Selective school admissions give rise to a Regression Discontinuity (RD) design that non-parametrically identifies causal effects for marginal applicants. Without stronger assumptions nothing can be said about causal effects for inframarginal applicants. Estimates of causal effects for inframarginal applicants are valuable for many policy questions, such as affirmative action, that substantially alter admissions cutoffs. This paper develops a latent factor-based approach to RD extrapolation that is then used to estimate effects of Boston exam schools...

Different types of central bank insolvency and the central role of seignorage

Ricardo Reis
A central bank is insolvent if its plans imply a Ponzi scheme on reserves so the price level becomes infinity. If the central bank enjoys fiscal support, in the form of a dividend rule that pays out net income every period, including when it is negative, it can never become insolvent independently of the fiscal authority. Otherwise, this note distinguishes between intertemporal insolvency, rule insolvency, and period insolvency. While period and rule solvency depend on...

Inflating Away the Public Debt? An Empirical Assessment

Jens Hilscher, Alon Raviv & Ricardo Reis
We propose and implement a method that provides quantitative estimates of the extent to which higher-than-expected inflation can lower the real value of outstanding government debt. Looking forward, we derive a formula for the debt burden that relies on detailed information about debt maturity and claimholders, and that uses option prices to construct risk-adjusted probability distributions for inflation at different horizons. The estimates suggest that it is unlikely that inflation will lower the US fiscal...

The Econometrics of Matching Models

Pierre A. Chiappori & Bernard Salanie
In October 2012 the Nobel prize was attributed to Al Roth and Lloyd Shapley for their work on matching. Both the seminal Gale-Shapley (1962) paper and most of Roth’s work were concerned with allocation mechanisms when prices or other transfers cannot be used—what we will call non-transferable utility (NTU) in this survey. Gale and Shapley used college admissions, marriage, and roommate assignments as examples; and Roth’s fundamental work in market design has led to major...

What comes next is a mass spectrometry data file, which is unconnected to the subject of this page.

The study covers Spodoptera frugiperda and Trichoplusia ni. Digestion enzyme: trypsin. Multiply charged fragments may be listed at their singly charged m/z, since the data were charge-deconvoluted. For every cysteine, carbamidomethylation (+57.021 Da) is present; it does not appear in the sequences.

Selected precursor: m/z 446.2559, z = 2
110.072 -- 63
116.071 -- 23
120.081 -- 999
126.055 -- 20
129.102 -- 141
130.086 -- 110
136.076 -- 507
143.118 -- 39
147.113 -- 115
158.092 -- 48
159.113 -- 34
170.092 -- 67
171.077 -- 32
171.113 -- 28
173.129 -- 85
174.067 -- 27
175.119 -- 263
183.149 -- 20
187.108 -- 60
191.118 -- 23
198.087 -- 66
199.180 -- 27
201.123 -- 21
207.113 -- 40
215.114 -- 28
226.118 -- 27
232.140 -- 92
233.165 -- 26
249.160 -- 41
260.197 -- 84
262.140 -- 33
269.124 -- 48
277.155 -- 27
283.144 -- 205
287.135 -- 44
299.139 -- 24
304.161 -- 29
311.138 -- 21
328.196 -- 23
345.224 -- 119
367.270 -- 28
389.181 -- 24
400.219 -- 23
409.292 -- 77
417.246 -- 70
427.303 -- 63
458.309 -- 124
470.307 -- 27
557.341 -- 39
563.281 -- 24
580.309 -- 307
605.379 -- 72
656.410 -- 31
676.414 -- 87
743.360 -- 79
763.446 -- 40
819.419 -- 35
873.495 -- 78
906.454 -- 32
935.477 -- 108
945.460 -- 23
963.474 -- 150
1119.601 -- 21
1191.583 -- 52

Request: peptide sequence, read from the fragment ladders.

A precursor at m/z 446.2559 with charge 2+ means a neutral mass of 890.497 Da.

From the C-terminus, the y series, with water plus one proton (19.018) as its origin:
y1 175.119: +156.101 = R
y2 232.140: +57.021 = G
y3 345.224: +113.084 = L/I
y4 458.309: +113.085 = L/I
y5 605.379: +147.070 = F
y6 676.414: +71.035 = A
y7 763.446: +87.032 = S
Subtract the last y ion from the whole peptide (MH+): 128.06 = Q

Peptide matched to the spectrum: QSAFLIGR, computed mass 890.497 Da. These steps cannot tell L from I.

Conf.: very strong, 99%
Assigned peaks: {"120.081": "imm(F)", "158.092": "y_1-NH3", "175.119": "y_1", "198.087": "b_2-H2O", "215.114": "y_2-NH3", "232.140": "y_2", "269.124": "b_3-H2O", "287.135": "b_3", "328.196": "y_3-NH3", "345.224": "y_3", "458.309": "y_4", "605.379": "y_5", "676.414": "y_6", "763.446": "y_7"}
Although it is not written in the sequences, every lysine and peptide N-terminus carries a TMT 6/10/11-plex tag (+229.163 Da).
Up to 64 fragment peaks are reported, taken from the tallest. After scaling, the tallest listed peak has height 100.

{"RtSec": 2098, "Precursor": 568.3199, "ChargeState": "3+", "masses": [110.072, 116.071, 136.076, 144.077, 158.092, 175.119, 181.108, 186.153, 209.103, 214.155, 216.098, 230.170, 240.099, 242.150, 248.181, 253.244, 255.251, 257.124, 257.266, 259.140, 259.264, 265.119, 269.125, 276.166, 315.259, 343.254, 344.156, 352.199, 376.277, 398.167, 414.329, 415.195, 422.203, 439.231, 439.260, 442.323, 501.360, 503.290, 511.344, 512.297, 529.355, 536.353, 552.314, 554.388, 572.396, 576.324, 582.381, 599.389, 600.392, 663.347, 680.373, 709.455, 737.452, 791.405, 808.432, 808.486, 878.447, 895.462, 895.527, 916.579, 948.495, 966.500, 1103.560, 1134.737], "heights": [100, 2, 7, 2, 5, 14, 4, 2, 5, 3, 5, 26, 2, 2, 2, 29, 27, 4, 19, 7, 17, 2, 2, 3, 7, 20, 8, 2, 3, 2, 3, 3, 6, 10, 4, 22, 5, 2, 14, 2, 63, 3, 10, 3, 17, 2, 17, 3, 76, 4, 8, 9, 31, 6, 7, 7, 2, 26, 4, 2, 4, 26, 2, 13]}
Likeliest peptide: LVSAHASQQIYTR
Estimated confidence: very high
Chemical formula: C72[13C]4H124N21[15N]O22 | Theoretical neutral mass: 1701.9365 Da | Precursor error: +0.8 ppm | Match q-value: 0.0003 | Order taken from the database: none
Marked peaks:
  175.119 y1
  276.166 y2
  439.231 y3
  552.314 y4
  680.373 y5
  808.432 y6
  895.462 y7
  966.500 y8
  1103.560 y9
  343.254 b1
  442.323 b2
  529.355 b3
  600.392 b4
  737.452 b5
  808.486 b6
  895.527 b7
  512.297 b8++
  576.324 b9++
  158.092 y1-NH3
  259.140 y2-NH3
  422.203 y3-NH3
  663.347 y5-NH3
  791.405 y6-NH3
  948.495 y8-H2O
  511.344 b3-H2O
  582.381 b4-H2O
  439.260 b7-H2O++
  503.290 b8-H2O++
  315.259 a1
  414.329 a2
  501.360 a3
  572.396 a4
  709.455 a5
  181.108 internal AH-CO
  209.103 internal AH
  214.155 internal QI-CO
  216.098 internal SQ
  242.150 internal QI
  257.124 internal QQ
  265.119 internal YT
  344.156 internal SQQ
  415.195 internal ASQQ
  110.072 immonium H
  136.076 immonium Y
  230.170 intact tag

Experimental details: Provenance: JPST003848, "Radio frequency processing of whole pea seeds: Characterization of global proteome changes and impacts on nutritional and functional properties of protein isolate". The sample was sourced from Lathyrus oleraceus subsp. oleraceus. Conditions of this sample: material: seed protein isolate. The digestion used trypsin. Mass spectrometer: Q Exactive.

Optimal Design for Social Learning

Yeon-Koo Che & Johannes Hörner
This paper studies the design of a recommender system for organizing social learning on a product. To improve incentives for early experimentation, the optimal design trades off fully transparent social learning by over-recommending a product (or “spamming”) to a fraction of agents in the early phase of the product cycle. Under the optimal scheme, the designer spams very little about a product right after its release but gradually increases the frequency of spamming and stops...

Structural and Functional Studies of Biotin-Dependent Carboxylases

Christine S. Huang
A persisting question in biology concerns the exceptional diversity of metabolic enzymes and how they respond to their ligands and dynamic environments with remarkable precision. In humans, the family of biotin-dependent carboxylases holds important roles in intermediary metabolism. Recent years have witnessed significant progress toward understanding these enzymes' roles in homeostatic regulation. However, due to a lack of structural information, their catalytic mechanisms, as well as the macromolecular consequences of their genetic mutations, are still...

Special Interest Partisanship: The Transformation of American Political Parties

Katherine Lyn Krimmel